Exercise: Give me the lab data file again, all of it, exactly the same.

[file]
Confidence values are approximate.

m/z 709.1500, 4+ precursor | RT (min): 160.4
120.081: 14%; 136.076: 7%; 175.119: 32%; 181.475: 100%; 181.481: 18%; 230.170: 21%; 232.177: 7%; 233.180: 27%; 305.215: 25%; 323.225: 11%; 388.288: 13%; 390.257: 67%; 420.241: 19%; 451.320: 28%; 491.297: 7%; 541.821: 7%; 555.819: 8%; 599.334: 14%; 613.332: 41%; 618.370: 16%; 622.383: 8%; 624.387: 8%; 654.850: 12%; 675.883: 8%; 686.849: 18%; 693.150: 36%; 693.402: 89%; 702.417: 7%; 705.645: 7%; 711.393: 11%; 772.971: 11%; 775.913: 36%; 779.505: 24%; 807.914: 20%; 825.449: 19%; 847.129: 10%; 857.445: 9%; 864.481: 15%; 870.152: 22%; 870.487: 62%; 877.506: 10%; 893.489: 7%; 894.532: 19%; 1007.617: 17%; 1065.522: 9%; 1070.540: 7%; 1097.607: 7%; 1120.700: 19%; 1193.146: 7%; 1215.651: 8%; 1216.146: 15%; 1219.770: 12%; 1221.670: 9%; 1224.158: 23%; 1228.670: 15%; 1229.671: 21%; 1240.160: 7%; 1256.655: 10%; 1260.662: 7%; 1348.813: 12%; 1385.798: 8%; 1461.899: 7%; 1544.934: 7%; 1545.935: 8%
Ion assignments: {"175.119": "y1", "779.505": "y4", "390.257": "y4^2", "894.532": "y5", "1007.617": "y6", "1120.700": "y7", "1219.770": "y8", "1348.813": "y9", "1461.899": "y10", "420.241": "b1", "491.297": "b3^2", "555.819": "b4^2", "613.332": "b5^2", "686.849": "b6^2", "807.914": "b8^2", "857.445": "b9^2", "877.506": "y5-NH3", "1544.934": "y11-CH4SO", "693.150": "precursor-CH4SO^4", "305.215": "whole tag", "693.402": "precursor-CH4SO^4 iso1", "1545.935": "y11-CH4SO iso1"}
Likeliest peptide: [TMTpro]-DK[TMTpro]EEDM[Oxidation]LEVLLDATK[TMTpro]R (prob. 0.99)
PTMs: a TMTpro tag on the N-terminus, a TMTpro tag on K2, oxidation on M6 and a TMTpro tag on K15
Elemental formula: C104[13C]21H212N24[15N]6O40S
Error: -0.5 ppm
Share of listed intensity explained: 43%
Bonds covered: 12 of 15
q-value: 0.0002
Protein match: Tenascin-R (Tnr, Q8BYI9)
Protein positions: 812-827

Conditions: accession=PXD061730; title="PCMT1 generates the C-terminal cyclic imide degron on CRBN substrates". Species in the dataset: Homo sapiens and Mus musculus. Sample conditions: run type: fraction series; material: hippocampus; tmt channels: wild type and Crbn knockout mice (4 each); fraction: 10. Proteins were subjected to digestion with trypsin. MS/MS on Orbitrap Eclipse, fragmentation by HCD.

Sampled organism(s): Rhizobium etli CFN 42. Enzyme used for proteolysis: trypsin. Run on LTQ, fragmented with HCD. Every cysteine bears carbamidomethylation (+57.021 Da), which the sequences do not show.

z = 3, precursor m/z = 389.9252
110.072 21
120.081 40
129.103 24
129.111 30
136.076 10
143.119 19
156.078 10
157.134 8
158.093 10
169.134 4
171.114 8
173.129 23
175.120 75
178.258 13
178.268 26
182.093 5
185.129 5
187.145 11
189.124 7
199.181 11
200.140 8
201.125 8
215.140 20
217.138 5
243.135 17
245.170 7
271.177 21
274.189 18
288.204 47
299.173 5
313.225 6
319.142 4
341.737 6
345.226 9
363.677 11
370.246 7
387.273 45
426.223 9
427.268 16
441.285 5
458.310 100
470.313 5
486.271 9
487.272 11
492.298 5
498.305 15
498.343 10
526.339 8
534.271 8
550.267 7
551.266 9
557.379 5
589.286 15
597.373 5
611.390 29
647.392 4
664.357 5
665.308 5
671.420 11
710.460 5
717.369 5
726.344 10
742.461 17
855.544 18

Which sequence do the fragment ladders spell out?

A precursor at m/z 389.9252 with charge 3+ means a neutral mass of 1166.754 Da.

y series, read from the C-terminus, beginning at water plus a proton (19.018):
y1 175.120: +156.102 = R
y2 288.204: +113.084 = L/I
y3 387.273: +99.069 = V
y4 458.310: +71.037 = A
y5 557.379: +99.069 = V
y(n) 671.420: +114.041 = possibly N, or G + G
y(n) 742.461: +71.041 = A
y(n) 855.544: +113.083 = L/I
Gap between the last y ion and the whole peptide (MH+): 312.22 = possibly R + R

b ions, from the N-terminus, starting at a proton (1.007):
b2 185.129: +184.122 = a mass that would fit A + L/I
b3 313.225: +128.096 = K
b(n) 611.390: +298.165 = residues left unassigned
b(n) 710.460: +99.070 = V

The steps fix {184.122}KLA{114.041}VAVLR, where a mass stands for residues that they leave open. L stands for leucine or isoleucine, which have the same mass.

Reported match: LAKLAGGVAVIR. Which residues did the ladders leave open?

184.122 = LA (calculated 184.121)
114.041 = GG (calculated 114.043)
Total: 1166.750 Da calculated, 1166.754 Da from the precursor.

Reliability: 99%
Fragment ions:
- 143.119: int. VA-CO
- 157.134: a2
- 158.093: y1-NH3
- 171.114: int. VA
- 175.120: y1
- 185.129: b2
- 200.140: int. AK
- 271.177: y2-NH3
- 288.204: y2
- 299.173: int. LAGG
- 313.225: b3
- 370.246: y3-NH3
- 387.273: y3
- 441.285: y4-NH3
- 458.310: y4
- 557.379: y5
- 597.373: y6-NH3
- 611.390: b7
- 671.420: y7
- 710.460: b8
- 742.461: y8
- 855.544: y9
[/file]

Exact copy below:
Confidence values are approximate.

m/z 709.1500, 4+ precursor | RT (min): 160.4
120.081: 14%; 136.076: 7%; 175.119: 32%; 181.475: 100%; 181.481: 18%; 230.170: 21%; 232.177: 7%; 233.180: 27%; 305.215: 25%; 323.225: 11%; 388.288: 13%; 390.257: 67%; 420.241: 19%; 451.320: 28%; 491.297: 7%; 541.821: 7%; 555.819: 8%; 599.334: 14%; 613.332: 41%; 618.370: 16%; 622.383: 8%; 624.387: 8%; 654.850: 12%; 675.883: 8%; 686.849: 18%; 693.150: 36%; 693.402: 89%; 702.417: 7%; 705.645: 7%; 711.393: 11%; 772.971: 11%; 775.913: 36%; 779.505: 24%; 807.914: 20%; 825.449: 19%; 847.129: 10%; 857.445: 9%; 864.481: 15%; 870.152: 22%; 870.487: 62%; 877.506: 10%; 893.489: 7%; 894.532: 19%; 1007.617: 17%; 1065.522: 9%; 1070.540: 7%; 1097.607: 7%; 1120.700: 19%; 1193.146: 7%; 1215.651: 8%; 1216.146: 15%; 1219.770: 12%; 1221.670: 9%; 1224.158: 23%; 1228.670: 15%; 1229.671: 21%; 1240.160: 7%; 1256.655: 10%; 1260.662: 7%; 1348.813: 12%; 1385.798: 8%; 1461.899: 7%; 1544.934: 7%; 1545.935: 8%
Ion assignments: {"175.119": "y1", "779.505": "y4", "390.257": "y4^2", "894.532": "y5", "1007.617": "y6", "1120.700": "y7", "1219.770": "y8", "1348.813": "y9", "1461.899": "y10", "420.241": "b1", "491.297": "b3^2", "555.819": "b4^2", "613.332": "b5^2", "686.849": "b6^2", "807.914": "b8^2", "857.445": "b9^2", "877.506": "y5-NH3", "1544.934": "y11-CH4SO", "693.150": "precursor-CH4SO^4", "305.215": "whole tag", "693.402": "precursor-CH4SO^4 iso1", "1545.935": "y11-CH4SO iso1"}
Likeliest peptide: [TMTpro]-DK[TMTpro]EEDM[Oxidation]LEVLLDATK[TMTpro]R (prob. 0.99)
PTMs: a TMTpro tag on the N-terminus, a TMTpro tag on K2, oxidation on M6 and a TMTpro tag on K15
Elemental formula: C104[13C]21H212N24[15N]6O40S
Error: -0.5 ppm
Share of listed intensity explained: 43%
Bonds covered: 12 of 15
q-value: 0.0002
Protein match: Tenascin-R (Tnr, Q8BYI9)
Protein positions: 812-827

Conditions: accession=PXD061730; title="PCMT1 generates the C-terminal cyclic imide degron on CRBN substrates". Species in the dataset: Homo sapiens and Mus musculus. Sample conditions: run type: fraction series; material: hippocampus; tmt channels: wild type and Crbn knockout mice (4 each); fraction: 10. Proteins were subjected to digestion with trypsin. MS/MS on Orbitrap Eclipse, fragmentation by HCD.

Sampled organism(s): Rhizobium etli CFN 42. Enzyme used for proteolysis: trypsin. Run on LTQ, fragmented with HCD. Every cysteine bears carbamidomethylation (+57.021 Da), which the sequences do not show.

z = 3, precursor m/z = 389.9252
110.072 21
120.081 40
129.103 24
129.111 30
136.076 10
143.119 19
156.078 10
157.134 8
158.093 10
169.134 4
171.114 8
173.129 23
175.120 75
178.258 13
178.268 26
182.093 5
185.129 5
187.145 11
189.124 7
199.181 11
200.140 8
201.125 8
215.140 20
217.138 5
243.135 17
245.170 7
271.177 21
274.189 18
288.204 47
299.173 5
313.225 6
319.142 4
341.737 6
345.226 9
363.677 11
370.246 7
387.273 45
426.223 9
427.268 16
441.285 5
458.310 100
470.313 5
486.271 9
487.272 11
492.298 5
498.305 15
498.343 10
526.339 8
534.271 8
550.267 7
551.266 9
557.379 5
589.286 15
597.373 5
611.390 29
647.392 4
664.357 5
665.308 5
671.420 11
710.460 5
717.369 5
726.344 10
742.461 17
855.544 18

Which sequence do the fragment ladders spell out?

A precursor at m/z 389.9252 with charge 3+ means a neutral mass of 1166.754 Da.

y series, read from the C-terminus, beginning at water plus a proton (19.018):
y1 175.120: +156.102 = R
y2 288.204: +113.084 = L/I
y3 387.273: +99.069 = V
y4 458.310: +71.037 = A
y5 557.379: +99.069 = V
y(n) 671.420: +114.041 = possibly N, or G + G
y(n) 742.461: +71.041 = A
y(n) 855.544: +113.083 = L/I
Gap between the last y ion and the whole peptide (MH+): 312.22 = possibly R + R

b ions, from the N-terminus, starting at a proton (1.007):
b2 185.129: +184.122 = a mass that would fit A + L/I
b3 313.225: +128.096 = K
b(n) 611.390: +298.165 = residues left unassigned
b(n) 710.460: +99.070 = V

The steps fix {184.122}KLA{114.041}VAVLR, where a mass stands for residues that they leave open. L stands for leucine or isoleucine, which have the same mass.

Reported match: LAKLAGGVAVIR. Which residues did the ladders leave open?

184.122 = LA (calculated 184.121)
114.041 = GG (calculated 114.043)
Total: 1166.750 Da calculated, 1166.754 Da from the precursor.

Reliability: 99%
Fragment ions:
- 143.119: int. VA-CO
- 157.134: a2
- 158.093: y1-NH3
- 171.114: int. VA
- 175.120: y1
- 185.129: b2
- 200.140: int. AK
- 271.177: y2-NH3
- 288.204: y2
- 299.173: int. LAGG
- 313.225: b3
- 370.246: y3-NH3
- 387.273: y3
- 441.285: y4-NH3
- 458.310: y4
- 557.379: y5
- 597.373: y6-NH3
- 611.390: b7
- 671.420: y7
- 710.460: b8
- 742.461: y8
- 855.544: y9